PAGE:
An aneurysm is a ballooning or dilation of a blood vessel to more than 150% of its normal size, which is generally caused by damage to the lining of the blood vessel wall. The most common artery to develop an aneurysm is the abdominal aorta (AAA), followed by the iliac, femoral, and popliteal arteries. Less commonly, aneurysms can develop in the thoracic aorta (TAA), the carotid, subclavian, renal, and mesenteric arteries. If left untreated, aneurysms can rupture or burst, which can cause serious bleeding and the potential for a life threatening situation, while some aneurysms may also create blood clots which may become dislodged and cause a blockage to the arteries downstream.
Other than aneurysm size, there are several additional factors which may increase the risk of developing an aortic aneurysm:
- Age- Aneurysm formation typically occurs over a long period of time and is more prevalent as we age. It is uncommon for someone below the age of 50 to have an AAA; however, the incidence increases as a person ages beyond 65 years. Women typically develop aneurysms at a later age than men.
- Smoking- Tobacco smoking significantly increases the risk of aneurysm formation and is one of the most common contributors to this disease.
- Family History- There is evidence that some aneurysms are inherited. If you have a first-degree relative (parent, grandparent, or sibling) with an AAA, your chance of developing an aneurysm increases 3 to 4 times. It appears to be linked to the X-chromosome, which means that if your mother’s side of the family has a history of aneurysms, it is important to make sure your doctor is aware. Some inherited disorders such as Marfans Syndrome, Loey’s-Dietz Syndrome, and Ehlers-Danlos may cause aneurysms to develop at a young age.
- High Blood Pressure- If poorly controlled, this significantly increases your chances of developing an aneurysm.
- Gender- Men are more likely to develop aneurysms than women.
- Race- Caucasian individuals have the highest risk of developing AAA.
- COPD and a history of asthma can significantly increase the risk aneurysm formation.
Large aneurysms may be felt as a bulging, pulsating mass in the abdomen. Persistent abdominal (AAA) or left sided chest pain (TAA) can occur with large, rapidly growing or ruptured aneurysms. In addition, patients can experience back pain either between the shoulder blades (TAA) or middle lower back (AAA). However, most aortic aneurysms are silent and do not cause symptoms, which can make diagnosis difficult.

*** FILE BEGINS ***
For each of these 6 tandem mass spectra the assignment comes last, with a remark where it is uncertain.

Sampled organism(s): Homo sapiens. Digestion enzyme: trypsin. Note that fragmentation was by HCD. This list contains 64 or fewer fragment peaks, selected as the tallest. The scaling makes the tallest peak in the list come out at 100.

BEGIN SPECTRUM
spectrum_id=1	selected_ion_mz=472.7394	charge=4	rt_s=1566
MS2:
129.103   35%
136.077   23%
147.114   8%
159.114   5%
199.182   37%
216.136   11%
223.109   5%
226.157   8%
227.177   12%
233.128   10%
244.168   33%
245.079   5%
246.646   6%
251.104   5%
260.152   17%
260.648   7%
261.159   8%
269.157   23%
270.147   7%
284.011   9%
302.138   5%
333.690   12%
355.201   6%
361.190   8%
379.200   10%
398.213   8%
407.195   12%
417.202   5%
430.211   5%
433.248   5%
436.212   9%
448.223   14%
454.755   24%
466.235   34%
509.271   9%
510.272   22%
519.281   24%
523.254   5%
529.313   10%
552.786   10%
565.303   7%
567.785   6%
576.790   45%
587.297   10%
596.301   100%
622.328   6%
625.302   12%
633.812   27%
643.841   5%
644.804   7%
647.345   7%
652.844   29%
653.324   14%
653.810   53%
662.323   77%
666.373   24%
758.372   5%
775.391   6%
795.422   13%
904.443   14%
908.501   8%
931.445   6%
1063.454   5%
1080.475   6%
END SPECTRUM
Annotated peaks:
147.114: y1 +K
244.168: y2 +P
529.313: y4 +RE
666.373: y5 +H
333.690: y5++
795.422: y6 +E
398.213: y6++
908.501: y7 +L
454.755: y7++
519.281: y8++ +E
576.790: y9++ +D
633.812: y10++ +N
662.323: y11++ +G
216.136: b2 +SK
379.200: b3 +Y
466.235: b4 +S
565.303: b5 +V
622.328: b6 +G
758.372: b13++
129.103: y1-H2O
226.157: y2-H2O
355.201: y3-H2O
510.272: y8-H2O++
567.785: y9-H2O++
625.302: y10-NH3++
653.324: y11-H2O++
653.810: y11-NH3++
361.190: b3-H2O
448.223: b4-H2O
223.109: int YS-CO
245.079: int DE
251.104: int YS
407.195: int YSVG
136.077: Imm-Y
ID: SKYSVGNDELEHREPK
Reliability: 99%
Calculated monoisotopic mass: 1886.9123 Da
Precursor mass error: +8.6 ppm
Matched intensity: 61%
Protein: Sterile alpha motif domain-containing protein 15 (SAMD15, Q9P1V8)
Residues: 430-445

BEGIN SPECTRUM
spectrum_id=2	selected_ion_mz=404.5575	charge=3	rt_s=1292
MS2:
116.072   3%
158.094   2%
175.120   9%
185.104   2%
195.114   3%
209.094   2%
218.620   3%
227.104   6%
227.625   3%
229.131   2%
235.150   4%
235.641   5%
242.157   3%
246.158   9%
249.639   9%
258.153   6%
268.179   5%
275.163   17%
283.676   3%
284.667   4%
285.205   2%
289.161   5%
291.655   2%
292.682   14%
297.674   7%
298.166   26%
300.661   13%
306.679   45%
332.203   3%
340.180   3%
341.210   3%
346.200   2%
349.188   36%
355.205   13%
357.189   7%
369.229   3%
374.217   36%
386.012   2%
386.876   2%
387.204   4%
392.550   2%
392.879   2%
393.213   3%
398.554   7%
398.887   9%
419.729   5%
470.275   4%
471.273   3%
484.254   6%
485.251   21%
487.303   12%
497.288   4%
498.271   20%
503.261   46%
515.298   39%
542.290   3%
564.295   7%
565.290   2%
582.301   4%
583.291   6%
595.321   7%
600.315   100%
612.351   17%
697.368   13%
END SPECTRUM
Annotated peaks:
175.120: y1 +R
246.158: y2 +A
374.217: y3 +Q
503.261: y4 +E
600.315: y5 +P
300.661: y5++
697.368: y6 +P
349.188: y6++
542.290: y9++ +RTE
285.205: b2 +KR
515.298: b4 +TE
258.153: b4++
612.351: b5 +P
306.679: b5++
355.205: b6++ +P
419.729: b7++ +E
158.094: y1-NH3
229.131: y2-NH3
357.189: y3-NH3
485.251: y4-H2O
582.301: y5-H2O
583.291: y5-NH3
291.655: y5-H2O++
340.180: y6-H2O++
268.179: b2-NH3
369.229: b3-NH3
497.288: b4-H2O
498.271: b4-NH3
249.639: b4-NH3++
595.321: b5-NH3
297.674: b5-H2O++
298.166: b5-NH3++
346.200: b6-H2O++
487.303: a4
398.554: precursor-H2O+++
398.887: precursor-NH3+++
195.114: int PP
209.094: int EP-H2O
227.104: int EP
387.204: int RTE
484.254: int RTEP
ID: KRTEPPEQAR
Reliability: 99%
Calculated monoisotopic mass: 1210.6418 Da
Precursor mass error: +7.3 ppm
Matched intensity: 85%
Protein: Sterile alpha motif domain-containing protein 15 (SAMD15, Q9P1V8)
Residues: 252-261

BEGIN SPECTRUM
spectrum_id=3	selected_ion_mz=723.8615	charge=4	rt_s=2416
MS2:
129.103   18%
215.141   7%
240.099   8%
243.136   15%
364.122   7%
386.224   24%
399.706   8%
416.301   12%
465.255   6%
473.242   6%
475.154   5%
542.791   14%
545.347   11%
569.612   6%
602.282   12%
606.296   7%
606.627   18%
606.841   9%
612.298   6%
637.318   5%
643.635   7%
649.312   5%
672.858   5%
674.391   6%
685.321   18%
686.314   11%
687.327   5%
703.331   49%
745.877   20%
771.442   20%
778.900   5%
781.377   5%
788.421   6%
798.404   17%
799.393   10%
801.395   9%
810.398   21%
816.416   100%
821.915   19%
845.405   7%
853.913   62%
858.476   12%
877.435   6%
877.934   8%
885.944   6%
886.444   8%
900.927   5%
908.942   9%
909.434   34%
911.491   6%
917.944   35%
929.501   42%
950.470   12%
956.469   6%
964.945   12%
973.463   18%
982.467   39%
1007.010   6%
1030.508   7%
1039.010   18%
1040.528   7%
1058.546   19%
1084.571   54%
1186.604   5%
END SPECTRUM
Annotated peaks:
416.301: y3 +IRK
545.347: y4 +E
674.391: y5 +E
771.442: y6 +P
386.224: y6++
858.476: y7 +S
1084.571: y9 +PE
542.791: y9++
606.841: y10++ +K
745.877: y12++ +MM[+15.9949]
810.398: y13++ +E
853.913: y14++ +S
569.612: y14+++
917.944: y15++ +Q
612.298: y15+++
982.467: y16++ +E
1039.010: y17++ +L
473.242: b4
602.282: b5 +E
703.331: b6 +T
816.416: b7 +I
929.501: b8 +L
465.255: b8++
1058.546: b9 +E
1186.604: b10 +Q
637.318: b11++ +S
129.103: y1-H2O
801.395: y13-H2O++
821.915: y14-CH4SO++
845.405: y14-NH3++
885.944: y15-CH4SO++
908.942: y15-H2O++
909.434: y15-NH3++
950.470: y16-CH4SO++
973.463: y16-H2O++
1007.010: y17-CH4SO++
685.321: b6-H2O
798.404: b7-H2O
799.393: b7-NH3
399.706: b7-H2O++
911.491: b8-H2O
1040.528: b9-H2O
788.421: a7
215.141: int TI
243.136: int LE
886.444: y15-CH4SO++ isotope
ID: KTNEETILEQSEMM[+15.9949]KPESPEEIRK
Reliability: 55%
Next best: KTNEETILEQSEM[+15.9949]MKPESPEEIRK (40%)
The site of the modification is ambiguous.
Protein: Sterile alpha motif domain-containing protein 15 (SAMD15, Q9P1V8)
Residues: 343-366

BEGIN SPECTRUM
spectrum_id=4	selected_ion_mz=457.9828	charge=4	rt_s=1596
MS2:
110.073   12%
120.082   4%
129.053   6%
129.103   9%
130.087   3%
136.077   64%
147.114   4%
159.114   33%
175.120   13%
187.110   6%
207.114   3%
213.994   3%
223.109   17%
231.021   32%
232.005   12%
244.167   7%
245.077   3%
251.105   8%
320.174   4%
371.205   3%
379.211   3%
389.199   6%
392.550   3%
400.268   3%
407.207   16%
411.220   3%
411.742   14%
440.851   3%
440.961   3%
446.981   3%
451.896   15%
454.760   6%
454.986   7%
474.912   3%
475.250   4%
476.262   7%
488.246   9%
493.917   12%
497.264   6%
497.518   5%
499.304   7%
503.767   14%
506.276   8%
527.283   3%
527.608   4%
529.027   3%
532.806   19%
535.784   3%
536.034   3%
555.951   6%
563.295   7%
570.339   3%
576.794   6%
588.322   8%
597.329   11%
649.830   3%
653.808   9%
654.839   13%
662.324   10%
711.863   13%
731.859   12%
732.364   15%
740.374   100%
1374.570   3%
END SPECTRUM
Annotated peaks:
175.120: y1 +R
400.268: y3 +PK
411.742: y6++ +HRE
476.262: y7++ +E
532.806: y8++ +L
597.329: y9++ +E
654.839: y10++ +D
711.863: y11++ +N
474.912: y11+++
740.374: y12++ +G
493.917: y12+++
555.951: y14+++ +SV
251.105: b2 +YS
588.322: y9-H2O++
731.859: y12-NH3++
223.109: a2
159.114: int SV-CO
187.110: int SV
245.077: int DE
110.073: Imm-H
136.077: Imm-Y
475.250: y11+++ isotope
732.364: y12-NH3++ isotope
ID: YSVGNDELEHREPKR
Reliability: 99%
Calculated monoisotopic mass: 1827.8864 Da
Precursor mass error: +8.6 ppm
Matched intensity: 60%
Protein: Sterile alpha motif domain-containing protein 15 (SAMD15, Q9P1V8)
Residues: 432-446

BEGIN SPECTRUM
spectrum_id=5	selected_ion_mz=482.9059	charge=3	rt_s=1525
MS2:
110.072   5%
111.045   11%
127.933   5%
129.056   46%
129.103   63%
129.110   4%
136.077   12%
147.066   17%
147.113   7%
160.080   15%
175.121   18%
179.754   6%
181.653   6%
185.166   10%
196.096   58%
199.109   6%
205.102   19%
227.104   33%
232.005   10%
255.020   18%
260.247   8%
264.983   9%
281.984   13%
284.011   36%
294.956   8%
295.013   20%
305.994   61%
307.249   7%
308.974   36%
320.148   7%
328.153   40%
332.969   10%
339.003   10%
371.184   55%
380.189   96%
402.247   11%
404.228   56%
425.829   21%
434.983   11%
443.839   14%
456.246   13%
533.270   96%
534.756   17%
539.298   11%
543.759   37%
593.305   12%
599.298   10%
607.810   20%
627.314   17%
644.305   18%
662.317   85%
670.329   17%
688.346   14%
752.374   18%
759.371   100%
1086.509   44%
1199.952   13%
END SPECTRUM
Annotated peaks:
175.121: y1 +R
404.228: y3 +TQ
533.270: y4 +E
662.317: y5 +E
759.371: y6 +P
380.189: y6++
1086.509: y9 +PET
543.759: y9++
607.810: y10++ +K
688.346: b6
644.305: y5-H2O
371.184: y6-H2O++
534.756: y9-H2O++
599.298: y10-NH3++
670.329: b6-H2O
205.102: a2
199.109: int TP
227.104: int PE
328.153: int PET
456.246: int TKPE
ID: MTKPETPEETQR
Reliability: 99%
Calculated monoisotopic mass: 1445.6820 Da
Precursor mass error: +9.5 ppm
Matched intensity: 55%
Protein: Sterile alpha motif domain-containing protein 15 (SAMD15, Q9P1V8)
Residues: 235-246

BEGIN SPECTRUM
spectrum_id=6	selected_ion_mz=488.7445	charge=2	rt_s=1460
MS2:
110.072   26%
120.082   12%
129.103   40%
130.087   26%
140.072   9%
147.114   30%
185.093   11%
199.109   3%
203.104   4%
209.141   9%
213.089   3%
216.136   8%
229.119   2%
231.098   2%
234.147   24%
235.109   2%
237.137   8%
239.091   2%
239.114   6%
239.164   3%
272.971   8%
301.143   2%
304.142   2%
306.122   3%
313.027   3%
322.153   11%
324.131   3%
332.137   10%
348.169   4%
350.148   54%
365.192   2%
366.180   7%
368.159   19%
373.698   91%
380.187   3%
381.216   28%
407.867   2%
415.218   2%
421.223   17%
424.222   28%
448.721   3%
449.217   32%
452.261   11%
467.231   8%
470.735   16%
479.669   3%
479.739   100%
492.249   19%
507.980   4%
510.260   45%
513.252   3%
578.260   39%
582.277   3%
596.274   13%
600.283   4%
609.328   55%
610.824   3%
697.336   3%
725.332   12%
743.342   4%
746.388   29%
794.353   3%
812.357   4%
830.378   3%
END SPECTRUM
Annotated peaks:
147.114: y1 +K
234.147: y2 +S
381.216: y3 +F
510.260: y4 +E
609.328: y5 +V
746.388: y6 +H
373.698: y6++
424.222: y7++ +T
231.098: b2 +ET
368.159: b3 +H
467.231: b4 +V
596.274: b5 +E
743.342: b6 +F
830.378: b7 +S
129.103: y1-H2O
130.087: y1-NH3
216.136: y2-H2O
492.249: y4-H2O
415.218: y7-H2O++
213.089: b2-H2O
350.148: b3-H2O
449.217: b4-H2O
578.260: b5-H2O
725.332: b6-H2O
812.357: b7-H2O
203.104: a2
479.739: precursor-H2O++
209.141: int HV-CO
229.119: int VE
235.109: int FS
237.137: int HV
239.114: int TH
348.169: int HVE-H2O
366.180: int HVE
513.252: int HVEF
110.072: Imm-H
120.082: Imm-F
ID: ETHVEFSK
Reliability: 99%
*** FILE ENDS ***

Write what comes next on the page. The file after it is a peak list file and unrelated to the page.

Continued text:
As previously noted, most aneurysms are silent and do not cause symptoms until they are rapidly expanding or ruptured. Therefore, in order to identify aneurysms before they have the opportunity to cause harm, it is critical to screen for aneurysms in patients with the aforementioned risk factors.
Since large aneurysms can be felt “pulsating” in the stomach, all patients over the age of 50 should have their abdomens palpated at each yearly physical or checkup. However, the best way to screen for AAA is through abdominal duplex ultrasound, which is a painless, non-invasive examination.
Medicare will pay for a one-time AAA screening for anyone over the age of 65 who has ever smoked. In addition, those who have a significant history of high blood pressure and either smoking or COPD should consider undergoing ultrasound evaluation if they are 65 years or older. Those with a family history of aneurysms should also be screened once they turn 50 years old. If an aneurysm is detected on physical examination or ultrasound, further testing with a CT scan or MRI may be necessary to determine the aneurysm’s size and location in the body.
The goal of treatment is to prevent aneurysm rupture; however, it’s important to note that not all aneurysms need to be treated since many may simply require close observation. Treatment of an aortic aneurysm depends upon the size of the aneurysm, rate of aneurysm growth, and whether the patient is experiencing any symptoms. In general, all of these factors can combine to predict an aneurysm rupture.
Aneurysms below 4.5 cm can be managed non-operatively and observed closely; however, any aneurysm greater than 5 cm in men and 4.5 cm in women should make the patient a candidate for treatment. Since aneurysms above those sizes will greatly increase the risk of rupture, 60% of people will need repair within three to five years.
Still, when contemplating repair, there are many factors to be considered, including the patient’s overall health status, location of the aneurysm, risk of surgery, patient preference, and other health issues.
There are two ways to repair aortic aneurysms: 1) With open surgery and 2) with minimally invasive endovascular repair that is completed through an “endograft,” which is a covered stent inserted through a small puncture or incision in the groin. The method of repair should be personalized for each individual, so it’s important that patients discuss their options with a qualified vascular surgeon.
Following repair, patients are required to be monitored with ultrasound or CT scans at regular visits to the office every six to twelve months.
Visit vascular.org/patients for additional resources and information.